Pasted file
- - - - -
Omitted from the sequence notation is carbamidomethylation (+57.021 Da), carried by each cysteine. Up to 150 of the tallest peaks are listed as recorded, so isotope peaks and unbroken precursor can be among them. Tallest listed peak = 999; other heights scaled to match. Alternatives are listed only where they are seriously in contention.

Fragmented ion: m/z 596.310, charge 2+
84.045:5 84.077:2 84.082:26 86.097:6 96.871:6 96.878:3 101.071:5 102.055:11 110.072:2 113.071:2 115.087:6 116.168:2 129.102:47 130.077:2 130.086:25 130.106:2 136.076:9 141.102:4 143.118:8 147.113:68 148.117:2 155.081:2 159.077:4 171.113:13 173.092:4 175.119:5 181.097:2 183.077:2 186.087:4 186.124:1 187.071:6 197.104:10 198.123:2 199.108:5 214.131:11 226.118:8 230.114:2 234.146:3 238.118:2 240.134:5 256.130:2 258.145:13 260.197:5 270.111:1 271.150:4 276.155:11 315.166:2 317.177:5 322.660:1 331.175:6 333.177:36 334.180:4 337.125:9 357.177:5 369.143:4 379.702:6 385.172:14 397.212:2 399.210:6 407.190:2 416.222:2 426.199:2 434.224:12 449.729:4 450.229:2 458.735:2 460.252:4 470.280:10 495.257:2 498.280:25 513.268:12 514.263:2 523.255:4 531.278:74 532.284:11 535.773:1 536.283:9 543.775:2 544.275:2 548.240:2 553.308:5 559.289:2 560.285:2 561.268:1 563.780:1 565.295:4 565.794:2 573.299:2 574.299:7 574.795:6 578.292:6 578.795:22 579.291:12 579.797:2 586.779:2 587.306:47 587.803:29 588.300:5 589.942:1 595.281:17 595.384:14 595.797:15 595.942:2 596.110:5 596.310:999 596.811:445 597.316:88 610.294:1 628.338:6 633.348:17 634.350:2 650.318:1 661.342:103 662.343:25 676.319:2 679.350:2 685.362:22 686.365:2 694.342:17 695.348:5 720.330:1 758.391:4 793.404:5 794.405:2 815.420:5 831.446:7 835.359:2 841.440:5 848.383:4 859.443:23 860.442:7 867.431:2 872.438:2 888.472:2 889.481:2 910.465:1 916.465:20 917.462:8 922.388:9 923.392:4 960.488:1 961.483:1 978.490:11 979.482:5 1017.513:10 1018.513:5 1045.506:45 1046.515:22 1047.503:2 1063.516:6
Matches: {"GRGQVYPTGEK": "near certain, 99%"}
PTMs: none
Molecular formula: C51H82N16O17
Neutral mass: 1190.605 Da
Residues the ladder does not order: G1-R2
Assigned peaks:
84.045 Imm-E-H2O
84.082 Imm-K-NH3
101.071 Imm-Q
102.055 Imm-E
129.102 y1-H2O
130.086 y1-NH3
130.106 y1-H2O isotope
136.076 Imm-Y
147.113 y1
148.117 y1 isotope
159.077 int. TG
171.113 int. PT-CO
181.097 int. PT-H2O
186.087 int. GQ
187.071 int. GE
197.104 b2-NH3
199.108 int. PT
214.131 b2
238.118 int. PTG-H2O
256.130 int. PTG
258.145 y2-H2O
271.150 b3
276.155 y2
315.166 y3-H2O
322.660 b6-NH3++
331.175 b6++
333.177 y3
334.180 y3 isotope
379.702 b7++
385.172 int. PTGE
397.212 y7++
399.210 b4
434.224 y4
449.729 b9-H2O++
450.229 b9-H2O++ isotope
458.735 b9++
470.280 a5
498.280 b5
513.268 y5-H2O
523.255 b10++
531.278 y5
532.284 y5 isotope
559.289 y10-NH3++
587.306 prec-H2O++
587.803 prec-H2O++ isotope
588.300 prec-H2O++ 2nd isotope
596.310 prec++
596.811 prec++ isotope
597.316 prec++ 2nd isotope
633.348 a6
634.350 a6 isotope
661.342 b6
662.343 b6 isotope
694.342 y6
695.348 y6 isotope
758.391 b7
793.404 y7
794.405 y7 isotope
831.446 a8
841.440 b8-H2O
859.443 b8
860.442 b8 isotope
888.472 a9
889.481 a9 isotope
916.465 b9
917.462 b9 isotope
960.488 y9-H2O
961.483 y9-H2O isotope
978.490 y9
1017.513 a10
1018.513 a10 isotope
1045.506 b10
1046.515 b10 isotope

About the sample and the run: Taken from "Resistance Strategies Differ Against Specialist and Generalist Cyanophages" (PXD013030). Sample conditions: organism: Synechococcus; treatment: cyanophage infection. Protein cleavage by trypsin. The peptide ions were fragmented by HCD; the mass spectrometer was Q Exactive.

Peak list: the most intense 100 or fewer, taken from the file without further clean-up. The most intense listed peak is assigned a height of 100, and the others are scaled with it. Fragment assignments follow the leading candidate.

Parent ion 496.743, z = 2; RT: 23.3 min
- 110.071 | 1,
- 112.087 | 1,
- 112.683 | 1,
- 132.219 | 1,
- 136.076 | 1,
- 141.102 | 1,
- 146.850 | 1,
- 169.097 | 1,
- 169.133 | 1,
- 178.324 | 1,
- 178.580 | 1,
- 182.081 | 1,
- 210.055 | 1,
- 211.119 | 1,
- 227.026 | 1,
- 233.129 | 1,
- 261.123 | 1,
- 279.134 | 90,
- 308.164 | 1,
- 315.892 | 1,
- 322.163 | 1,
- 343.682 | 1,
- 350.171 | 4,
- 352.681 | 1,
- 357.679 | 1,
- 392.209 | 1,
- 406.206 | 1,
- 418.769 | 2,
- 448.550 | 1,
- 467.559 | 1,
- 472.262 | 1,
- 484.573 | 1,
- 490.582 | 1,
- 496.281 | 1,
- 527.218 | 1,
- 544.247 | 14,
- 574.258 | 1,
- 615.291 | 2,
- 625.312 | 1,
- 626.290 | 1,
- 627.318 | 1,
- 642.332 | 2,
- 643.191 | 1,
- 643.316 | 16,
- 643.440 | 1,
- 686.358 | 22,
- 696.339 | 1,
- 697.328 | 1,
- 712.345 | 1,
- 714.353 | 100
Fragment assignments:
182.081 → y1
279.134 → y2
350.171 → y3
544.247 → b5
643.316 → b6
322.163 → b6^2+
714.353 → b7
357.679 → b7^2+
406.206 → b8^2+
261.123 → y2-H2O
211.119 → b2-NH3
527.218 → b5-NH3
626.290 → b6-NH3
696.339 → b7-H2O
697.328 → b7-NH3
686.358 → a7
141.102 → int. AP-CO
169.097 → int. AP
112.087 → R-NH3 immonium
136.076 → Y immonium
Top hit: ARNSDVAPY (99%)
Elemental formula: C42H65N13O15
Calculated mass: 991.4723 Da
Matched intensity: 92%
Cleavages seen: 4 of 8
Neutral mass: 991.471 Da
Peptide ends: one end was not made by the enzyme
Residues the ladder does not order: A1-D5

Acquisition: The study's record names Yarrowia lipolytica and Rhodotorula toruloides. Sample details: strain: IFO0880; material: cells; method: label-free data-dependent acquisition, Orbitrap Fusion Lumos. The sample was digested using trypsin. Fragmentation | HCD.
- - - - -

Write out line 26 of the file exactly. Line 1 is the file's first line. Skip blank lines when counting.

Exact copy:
199.108 int. PT